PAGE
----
Songs of Silence – Curdella Forbes
The Wine of Astonishment – Earl Lovelace
Students are required to read at least ONE play. The following elements will be explored in relation to the plays under study:-
Performance (Plot and Structure)
Asides and Soliloquies
Issues and Theme
Types of plays
Students should be able to:-
Show Knowledge of the Play
Identify Literary Devices used by the poet and state their effectiveness to the theme or issue brought out, or to the overall presentation of the play. Use personal knowledge or experiences to comment on or analyze the play and its effectiveness.
Prescribed Plays/ Drama texts
A Midsummer Night’s Dream – William Shakespeare
Old Story Time – Trevor Rhone
PAPER 1- (Unseen) Comprehension type Questions
There is NO MULTPLE CHOICE in English B. Paper 1 is known as the Unseen Paper. This paper tests comprehension and the ability to say how a writer/poet achieves a given effect. The paper consists of 3 sections. On this paper you will be given extracts of a POEM, PROSE FICTION and DRAMA with questions that follow. You will be required to draw upon you comprehension skills to answer ALL the questions on this paper.
Analysis, that is, examining the writer’s use of language(eg. Imagery, rhythm, tone, mood, sound of words) and the ability to say how these function effectively in a piece of creative writing. Attention to dramatic devices, such as stage direction and the use of sound and lighting effects.
Awareness of the relationship between action and motive.
Awareness of the interaction among characters.
It is important that you develop the vocabulary to express ideas about literature. Your writing should:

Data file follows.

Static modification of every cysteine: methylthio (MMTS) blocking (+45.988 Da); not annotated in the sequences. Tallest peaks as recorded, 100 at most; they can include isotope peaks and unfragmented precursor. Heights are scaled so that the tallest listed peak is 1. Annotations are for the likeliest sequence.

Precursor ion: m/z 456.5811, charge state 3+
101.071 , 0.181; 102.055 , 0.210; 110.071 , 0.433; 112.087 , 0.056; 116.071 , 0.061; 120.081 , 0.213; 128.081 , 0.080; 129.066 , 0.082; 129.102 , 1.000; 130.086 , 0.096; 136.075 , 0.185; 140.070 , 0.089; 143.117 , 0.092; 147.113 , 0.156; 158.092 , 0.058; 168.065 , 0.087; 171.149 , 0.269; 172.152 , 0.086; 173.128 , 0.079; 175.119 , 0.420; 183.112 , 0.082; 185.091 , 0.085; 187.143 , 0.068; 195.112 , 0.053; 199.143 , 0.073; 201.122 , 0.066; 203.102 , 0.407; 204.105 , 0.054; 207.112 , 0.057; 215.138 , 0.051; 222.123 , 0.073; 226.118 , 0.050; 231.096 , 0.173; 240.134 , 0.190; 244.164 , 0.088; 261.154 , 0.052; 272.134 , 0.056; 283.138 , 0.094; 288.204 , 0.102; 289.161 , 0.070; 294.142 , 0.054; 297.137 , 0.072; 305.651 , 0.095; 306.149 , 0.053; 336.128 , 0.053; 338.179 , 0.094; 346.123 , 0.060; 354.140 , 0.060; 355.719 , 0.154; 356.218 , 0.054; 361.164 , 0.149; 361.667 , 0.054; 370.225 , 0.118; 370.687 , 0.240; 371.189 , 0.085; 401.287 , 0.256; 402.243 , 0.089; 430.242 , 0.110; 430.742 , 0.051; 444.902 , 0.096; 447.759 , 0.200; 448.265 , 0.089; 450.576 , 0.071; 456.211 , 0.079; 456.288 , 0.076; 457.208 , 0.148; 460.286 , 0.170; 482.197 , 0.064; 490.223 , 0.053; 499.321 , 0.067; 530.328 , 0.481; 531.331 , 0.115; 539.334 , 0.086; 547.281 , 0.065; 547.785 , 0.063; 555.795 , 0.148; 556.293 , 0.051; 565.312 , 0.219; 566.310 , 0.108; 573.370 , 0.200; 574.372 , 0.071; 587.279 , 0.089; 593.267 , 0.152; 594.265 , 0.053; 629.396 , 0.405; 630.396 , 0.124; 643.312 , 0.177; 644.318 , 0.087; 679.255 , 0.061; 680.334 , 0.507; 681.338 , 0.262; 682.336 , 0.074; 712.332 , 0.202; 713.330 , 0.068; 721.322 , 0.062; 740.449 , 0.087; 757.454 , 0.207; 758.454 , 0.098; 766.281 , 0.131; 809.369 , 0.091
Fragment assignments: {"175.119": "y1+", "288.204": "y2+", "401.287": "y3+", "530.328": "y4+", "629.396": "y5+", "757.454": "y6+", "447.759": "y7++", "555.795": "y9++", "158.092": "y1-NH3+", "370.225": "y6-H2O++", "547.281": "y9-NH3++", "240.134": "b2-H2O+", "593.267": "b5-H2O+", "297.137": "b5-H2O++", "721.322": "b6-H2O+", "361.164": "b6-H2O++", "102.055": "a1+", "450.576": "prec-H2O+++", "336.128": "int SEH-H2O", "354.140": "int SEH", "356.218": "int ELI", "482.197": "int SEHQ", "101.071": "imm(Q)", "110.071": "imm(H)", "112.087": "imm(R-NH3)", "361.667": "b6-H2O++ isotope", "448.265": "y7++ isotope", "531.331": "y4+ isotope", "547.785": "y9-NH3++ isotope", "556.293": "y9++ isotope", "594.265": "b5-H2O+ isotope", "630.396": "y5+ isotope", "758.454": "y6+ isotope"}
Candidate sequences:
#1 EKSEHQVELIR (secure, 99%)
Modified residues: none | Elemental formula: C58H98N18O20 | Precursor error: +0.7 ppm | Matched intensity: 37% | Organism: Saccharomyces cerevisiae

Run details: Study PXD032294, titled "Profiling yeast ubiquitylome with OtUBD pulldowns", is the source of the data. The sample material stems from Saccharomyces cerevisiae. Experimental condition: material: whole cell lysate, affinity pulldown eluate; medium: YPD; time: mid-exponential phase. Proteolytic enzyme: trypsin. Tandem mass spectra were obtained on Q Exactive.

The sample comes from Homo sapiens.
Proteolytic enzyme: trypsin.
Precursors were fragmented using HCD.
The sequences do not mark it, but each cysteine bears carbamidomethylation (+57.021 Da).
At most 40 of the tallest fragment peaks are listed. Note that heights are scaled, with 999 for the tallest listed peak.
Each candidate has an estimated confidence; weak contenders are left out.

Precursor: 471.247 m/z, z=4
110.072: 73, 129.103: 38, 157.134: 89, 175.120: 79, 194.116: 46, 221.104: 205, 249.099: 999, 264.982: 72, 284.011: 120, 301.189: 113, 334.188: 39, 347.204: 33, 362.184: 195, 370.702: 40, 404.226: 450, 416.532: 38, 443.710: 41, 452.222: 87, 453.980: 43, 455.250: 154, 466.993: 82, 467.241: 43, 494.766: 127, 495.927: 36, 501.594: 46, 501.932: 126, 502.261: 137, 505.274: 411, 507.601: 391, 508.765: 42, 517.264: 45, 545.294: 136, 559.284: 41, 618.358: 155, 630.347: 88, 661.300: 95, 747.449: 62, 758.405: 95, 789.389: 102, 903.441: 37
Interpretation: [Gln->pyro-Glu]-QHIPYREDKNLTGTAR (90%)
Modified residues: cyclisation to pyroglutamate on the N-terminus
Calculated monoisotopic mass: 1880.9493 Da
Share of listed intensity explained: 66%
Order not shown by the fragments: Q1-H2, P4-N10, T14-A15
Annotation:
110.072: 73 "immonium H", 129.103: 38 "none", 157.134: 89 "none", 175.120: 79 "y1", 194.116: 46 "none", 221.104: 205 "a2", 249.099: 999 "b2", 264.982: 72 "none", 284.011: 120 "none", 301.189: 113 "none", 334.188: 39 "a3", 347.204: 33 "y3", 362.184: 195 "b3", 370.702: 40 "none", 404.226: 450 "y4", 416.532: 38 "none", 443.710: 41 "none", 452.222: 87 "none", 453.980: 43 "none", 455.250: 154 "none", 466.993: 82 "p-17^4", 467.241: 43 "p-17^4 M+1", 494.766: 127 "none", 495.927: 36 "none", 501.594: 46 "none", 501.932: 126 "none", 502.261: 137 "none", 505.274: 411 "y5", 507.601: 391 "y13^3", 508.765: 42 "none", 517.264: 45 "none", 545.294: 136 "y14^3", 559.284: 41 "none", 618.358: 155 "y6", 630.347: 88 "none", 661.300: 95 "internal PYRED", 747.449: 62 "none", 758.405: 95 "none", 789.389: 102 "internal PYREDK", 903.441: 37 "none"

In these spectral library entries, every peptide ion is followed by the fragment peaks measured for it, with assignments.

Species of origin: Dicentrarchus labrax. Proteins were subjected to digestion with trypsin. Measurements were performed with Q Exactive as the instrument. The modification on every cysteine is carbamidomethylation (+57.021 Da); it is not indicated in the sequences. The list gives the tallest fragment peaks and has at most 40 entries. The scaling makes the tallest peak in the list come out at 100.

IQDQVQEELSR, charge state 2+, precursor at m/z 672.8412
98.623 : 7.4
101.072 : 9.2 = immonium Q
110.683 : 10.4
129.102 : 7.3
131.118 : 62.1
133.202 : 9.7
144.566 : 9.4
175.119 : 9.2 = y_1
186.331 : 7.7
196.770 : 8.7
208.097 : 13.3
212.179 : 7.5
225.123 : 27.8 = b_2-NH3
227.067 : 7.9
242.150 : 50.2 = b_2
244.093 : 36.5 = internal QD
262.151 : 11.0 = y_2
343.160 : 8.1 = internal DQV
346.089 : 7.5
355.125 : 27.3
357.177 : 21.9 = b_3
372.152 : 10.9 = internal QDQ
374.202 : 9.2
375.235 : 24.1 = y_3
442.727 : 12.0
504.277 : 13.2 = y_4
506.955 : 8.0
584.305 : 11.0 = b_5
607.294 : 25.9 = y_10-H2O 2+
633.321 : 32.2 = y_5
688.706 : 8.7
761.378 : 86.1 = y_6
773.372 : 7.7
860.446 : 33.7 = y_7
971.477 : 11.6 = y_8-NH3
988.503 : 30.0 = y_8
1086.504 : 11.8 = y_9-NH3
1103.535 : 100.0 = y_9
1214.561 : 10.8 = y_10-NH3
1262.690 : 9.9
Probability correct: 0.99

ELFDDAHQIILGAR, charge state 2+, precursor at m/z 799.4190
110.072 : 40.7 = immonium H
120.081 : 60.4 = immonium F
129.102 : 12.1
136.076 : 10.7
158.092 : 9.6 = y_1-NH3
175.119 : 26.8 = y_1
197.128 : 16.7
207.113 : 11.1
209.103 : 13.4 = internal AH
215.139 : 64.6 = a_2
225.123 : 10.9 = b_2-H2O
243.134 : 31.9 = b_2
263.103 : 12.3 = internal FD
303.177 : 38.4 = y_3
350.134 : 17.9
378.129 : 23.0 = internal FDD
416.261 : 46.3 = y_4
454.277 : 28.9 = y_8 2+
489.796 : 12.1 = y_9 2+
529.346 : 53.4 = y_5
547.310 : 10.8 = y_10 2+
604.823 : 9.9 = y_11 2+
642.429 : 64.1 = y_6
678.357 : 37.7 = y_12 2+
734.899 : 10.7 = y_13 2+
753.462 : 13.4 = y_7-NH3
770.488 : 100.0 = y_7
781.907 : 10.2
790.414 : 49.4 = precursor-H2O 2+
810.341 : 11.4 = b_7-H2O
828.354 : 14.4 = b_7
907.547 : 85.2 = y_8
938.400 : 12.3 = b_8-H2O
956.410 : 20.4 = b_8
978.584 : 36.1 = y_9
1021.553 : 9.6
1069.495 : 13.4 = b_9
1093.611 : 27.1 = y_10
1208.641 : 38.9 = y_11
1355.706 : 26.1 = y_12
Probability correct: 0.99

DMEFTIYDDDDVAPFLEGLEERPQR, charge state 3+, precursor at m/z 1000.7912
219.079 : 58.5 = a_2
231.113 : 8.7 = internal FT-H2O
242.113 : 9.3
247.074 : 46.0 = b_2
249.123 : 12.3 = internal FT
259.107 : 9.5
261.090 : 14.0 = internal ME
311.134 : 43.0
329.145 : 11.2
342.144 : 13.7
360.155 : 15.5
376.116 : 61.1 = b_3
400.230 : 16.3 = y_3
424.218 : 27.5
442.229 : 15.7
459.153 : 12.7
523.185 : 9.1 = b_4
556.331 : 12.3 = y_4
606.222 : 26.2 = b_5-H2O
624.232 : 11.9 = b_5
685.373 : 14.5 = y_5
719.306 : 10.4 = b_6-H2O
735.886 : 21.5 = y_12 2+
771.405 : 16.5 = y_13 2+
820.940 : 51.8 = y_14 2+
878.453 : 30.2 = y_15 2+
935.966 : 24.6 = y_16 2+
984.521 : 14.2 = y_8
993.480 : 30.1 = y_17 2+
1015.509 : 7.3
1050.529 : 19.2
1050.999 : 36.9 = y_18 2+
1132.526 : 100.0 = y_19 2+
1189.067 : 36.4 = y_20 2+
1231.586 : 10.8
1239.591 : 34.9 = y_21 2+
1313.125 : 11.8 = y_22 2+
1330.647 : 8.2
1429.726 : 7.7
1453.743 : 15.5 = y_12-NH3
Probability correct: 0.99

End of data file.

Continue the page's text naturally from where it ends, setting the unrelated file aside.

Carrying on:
Be convincing, clear and focused
Show that you are thinking about what you write, and
Be relevant to the questions being asked.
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Why Study Literature
WHY STUDY LITERATURE?
To open our minds to ambiguities of meaning. While people will “say what they mean and mean what they say” in an ideal world, language in our world is, in reality, maddeningly and delightfully ambiguous. If you go through life expecting people to play by your rules, you’ll only be miserable, angry and disappointed. You won’t change them. Ambiguity, double entendres and nuance give our language depth and endless possibility. Learn it. Appreciate it. Revel in it. To benefit from the insight of others. The body of world literature contains most available knowledge about humanity–our beliefs, our self-perception, our philosophies, our assumptions and our interactions with the world at large.
Some of life’s most important lessons are subtly expressed in our art. We learn these lessons only if we pause to think about what we read. Why would anyone bury important ideas? Because some ideas cannot be expressed adequately in simple language, and because the lessons we have to work for are the ones that stick with us. To explore other cultures and beliefs.
History, anthropology and religious studies provide a method of learning about the cultures and beliefs of others from the outside looking in. Literature, on the other hand, allows you to experience the cultures and beliefs of others first-hand, from the inside looking out. The only other way to have such a personal understanding of others’ beliefs are to adopt them yourself–which most of us aren’t willing to do. If you understand where other people are coming from, you are better equipped to communicate meaningfully with them–and they with you.